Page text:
Friday, 31 October 2008

9 families sue Chinese milk company (IHT)

By Edward Wong
Thursday, October 30, 2008
BEIJING: Nine families with babies suffering kidney problems, allegedly because of contaminated milk, have filed separate lawsuits against one of China's largest milk companies, according to lawyers representing the families. They are the latest lawsuits to be filed in China's worst food safety scandal in years.
The lawsuits were filed on Wednesday in the northern city of Shijiazhuang, the location of the headquarters of Sanlu Group, a company at the center of the milk scandal. The lawsuits demand compensation from Sanlu.
The milk scandal and the lawsuits have become politically sensitive matters, and so far no judge has agreed to hear a case in court. At least three other lawsuits had already been filed before Wednesday.
Both product liability lawsuits and class-action lawsuits are rare in China. This means that Chinese consumers have one less layer of protection against defective practices by big companies if governmental regulatory processes fail, as they have in many recent food and product safety cases, some legal scholars say.
The milk scandal first emerged in September, when it was revealed that babies drinking milk formula tainted with a toxic chemical called melamine had developed kidney stones. Melamine had been illegally added to dairy products to artificially boost protein counts to meet nutrition standards.
At least four babies have died and at least 53,000 other children have fallen ill, according to reports from official news agencies.
Since September, a wide range of food products from China have been discovered to have melamine, from yogurt and eggs to biscuits. Countries around the world have ordered recalls of Chinese-made food products suspected of being tainted with melamine.
Senior government officials and company executives have been fired as the scandal has widened, and dozens of people suspected of being involved have been arrested.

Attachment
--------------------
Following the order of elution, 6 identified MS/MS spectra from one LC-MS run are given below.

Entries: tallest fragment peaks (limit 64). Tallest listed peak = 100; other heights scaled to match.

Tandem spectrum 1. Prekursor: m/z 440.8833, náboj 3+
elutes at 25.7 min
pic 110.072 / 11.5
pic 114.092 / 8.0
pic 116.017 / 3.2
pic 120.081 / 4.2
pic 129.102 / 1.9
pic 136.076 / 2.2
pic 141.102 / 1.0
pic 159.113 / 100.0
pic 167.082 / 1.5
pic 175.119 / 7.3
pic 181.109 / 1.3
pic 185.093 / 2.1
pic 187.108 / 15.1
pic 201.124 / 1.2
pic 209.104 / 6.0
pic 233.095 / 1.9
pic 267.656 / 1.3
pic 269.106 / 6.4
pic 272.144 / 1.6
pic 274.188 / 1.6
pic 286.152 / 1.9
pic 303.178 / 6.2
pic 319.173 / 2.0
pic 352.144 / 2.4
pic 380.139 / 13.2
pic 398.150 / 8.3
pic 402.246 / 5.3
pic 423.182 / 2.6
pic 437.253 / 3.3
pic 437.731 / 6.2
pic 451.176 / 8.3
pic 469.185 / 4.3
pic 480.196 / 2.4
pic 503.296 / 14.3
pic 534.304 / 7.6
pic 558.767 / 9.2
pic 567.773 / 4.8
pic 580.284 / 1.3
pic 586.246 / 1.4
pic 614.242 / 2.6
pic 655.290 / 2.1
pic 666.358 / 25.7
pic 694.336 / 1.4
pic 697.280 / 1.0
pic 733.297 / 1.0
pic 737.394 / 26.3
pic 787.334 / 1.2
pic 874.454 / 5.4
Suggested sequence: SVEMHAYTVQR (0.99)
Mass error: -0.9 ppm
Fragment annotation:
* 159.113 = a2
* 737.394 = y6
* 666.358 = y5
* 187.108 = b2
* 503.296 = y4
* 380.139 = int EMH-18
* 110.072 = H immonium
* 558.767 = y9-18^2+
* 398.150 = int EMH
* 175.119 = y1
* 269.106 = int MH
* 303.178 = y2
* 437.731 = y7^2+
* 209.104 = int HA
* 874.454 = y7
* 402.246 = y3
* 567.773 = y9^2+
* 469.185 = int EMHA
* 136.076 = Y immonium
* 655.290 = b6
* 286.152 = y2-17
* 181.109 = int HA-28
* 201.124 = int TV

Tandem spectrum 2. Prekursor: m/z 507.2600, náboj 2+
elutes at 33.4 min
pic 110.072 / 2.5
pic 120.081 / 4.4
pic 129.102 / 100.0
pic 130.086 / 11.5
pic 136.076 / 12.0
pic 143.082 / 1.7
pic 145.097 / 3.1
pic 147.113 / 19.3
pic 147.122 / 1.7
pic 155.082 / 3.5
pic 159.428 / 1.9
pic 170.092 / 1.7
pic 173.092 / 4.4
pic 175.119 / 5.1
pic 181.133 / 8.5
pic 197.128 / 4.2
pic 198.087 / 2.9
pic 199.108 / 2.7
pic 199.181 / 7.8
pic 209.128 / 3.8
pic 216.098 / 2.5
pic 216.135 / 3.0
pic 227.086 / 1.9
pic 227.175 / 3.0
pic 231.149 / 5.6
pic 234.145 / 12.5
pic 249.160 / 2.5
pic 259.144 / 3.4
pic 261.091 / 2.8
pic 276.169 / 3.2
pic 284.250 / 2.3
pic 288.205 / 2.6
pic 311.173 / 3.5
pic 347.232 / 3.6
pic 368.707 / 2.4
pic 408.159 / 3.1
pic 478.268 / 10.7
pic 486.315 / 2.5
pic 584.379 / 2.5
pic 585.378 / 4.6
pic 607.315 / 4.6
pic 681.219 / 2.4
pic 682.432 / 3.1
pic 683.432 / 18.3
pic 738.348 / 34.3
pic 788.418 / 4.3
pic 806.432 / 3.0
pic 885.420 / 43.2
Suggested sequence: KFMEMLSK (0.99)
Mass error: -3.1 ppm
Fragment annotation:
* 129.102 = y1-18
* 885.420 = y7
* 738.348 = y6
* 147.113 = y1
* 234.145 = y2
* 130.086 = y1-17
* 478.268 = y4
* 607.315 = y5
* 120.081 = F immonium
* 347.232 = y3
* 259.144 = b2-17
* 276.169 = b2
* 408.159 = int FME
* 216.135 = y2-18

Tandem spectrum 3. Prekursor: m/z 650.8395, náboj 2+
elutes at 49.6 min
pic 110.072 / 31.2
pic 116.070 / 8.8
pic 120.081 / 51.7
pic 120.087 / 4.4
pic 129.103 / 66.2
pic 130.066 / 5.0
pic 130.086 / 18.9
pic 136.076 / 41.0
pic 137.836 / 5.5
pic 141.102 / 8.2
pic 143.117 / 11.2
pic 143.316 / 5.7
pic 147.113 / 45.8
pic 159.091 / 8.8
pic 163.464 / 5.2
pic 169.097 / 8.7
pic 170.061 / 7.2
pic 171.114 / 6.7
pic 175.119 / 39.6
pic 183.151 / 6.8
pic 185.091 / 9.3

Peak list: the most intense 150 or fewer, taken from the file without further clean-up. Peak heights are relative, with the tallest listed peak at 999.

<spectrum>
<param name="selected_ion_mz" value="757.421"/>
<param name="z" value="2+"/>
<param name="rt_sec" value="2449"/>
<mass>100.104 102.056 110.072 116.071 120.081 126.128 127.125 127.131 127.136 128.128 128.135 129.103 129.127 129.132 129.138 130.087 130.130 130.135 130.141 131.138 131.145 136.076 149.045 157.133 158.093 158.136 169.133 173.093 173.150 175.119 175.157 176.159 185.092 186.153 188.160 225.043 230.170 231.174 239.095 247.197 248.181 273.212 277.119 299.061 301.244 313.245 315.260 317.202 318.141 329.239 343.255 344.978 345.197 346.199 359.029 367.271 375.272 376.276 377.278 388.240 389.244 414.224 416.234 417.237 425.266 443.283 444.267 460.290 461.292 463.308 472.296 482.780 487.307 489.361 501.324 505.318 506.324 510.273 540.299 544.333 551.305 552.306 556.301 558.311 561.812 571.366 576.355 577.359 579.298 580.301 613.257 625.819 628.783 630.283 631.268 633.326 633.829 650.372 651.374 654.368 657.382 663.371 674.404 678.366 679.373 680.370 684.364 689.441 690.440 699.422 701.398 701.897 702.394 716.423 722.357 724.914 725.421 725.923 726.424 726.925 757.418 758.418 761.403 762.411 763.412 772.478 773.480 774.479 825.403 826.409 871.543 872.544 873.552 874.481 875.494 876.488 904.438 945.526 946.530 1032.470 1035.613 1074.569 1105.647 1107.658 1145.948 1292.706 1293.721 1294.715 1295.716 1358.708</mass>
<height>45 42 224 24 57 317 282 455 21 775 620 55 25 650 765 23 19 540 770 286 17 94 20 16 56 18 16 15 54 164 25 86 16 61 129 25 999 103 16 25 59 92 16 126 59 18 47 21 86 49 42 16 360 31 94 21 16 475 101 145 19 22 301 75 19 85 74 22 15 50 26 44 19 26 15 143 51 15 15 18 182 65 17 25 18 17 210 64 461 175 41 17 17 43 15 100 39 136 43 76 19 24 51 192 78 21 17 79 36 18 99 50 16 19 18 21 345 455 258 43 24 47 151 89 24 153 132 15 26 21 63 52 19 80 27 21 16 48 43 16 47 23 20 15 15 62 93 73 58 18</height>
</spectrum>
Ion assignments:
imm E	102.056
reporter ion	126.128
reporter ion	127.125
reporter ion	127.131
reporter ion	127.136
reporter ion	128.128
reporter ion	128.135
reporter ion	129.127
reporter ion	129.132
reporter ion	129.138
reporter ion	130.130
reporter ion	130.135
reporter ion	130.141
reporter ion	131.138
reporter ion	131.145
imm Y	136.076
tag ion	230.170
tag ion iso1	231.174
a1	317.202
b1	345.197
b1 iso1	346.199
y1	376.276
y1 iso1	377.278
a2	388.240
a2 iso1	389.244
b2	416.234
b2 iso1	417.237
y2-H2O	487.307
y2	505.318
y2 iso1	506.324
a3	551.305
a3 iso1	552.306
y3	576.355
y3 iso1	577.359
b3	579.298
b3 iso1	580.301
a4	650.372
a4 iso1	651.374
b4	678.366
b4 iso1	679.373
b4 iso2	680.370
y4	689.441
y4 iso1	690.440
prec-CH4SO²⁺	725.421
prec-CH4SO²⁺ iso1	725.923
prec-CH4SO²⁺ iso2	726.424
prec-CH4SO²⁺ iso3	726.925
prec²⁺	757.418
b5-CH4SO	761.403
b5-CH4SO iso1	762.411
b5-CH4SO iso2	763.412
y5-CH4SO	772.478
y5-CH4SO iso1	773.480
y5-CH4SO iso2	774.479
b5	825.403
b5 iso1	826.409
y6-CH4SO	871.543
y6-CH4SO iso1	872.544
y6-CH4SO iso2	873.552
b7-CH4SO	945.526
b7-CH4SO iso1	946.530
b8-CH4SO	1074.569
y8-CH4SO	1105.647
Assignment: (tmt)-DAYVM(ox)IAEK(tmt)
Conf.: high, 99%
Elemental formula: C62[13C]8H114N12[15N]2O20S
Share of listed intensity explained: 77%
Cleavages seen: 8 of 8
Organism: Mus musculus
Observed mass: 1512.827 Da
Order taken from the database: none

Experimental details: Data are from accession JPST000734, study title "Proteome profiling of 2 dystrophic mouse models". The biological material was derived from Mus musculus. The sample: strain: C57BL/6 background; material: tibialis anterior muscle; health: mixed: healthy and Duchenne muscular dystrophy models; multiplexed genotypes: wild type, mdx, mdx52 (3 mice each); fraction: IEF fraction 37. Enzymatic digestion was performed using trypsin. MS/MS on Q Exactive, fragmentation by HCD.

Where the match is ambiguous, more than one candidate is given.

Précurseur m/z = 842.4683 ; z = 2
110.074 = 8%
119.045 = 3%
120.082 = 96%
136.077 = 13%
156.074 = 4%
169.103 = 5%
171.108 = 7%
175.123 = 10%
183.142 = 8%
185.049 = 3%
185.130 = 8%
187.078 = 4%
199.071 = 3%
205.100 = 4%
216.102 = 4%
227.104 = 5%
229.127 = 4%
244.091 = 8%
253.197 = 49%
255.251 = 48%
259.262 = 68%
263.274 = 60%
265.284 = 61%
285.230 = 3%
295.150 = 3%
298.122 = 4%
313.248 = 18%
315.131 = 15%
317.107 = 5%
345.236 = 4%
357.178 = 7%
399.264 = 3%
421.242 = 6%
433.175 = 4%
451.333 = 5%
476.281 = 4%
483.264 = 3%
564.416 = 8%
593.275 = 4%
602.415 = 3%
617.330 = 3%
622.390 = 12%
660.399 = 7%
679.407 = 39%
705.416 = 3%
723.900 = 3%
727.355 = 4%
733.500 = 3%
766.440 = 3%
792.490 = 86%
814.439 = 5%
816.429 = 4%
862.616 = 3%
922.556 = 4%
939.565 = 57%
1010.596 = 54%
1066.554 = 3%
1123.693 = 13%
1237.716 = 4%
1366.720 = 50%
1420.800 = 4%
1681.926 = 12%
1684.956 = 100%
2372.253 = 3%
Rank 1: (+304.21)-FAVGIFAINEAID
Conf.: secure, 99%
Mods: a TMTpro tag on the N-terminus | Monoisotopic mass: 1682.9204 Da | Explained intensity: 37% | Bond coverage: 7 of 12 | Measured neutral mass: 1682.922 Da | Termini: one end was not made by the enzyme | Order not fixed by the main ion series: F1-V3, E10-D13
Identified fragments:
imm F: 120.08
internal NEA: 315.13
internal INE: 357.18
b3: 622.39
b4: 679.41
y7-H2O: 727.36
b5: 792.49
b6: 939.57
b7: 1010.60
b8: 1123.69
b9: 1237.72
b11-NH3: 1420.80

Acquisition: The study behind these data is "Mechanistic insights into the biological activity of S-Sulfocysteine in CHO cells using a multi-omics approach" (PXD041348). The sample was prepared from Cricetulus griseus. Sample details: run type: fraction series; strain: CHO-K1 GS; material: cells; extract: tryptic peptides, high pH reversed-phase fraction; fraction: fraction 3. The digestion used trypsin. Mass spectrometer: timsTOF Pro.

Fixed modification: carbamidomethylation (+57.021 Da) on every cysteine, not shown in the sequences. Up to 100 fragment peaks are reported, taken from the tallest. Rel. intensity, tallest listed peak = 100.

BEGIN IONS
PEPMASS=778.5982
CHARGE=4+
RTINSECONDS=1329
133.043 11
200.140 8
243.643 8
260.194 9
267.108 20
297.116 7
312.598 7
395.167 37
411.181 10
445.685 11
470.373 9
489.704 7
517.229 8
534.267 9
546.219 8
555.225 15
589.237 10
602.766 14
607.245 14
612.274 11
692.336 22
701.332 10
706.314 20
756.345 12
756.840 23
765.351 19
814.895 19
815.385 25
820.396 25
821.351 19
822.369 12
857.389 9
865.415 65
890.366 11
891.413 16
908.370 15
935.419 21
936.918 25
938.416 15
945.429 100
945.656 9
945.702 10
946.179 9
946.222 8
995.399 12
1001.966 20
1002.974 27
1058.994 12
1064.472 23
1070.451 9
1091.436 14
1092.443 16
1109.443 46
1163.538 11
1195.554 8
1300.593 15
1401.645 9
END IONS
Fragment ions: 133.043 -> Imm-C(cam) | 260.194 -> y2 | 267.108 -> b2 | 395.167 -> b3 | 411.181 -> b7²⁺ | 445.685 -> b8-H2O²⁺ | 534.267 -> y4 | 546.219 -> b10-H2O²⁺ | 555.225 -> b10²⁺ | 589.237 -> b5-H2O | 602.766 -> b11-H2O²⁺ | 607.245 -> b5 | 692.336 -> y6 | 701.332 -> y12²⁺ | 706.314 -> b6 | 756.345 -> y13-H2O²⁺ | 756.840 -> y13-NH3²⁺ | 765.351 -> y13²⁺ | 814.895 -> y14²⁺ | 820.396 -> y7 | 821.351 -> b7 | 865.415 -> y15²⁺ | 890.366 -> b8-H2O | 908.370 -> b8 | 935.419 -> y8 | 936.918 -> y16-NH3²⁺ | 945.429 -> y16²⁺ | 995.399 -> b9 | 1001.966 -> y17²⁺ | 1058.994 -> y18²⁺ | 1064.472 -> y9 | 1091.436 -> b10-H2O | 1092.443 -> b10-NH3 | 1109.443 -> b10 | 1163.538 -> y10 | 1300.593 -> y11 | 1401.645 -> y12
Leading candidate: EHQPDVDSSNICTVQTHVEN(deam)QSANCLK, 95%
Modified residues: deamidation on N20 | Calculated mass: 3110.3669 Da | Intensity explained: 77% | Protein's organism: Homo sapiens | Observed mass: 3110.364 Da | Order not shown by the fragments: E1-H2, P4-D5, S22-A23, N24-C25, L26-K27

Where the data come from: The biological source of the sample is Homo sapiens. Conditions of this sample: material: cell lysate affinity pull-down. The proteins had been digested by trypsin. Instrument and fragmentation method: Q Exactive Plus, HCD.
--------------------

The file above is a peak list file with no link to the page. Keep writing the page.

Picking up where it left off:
Given the Communist Party's sensitivities over the scandal, many lawyers in China do not have high hopes that the lawsuits will get a fair hearing in the courts, if they are heard at all.
The families, which are from several provinces, hope that the central government will eventually provide some sort of compensation for the ill children, said Ji Cheng, a lawyer with the Deheng Law Office, a large firm based in Beijing that is representing the nine families.
Each family had an infant that had to go to the hospital because of kidney stones, and six are still in the hospital, Ji said. The families have kept hospital records and complete records of their purchases of Sanlu baby formula, he added. The families are asking for at least 14,000 yuan, or about $2,000, per child in compensation payments from Sanlu.
Ji said the lawyers did not file a class-action lawsuit on behalf of all the parents because each case had different details.
Class-action lawsuits are highly discouraged in the Chinese legal system. Technically they can be filed, but onerous rules put in place in recent years by official legal bodies have made it difficult for lawyers to file such lawsuits. Some Chinese legal scholars say the government views class-action lawsuits as a threat to social stability.
Over the course of the milk scandal, some lawyers have been discouraged from representing families seeking damages from dairy companies or from the government.
In the first weeks of the scandal, more than 100 lawyers put themselves on a list of lawyers volunteering to dispense legal advice to the families. But at least two dozen have since dropped their names from the list; most of them are from Henan Province, where lawyers have complained of subtle pressure put on them by local officials.
Huang Yuanxi contributed research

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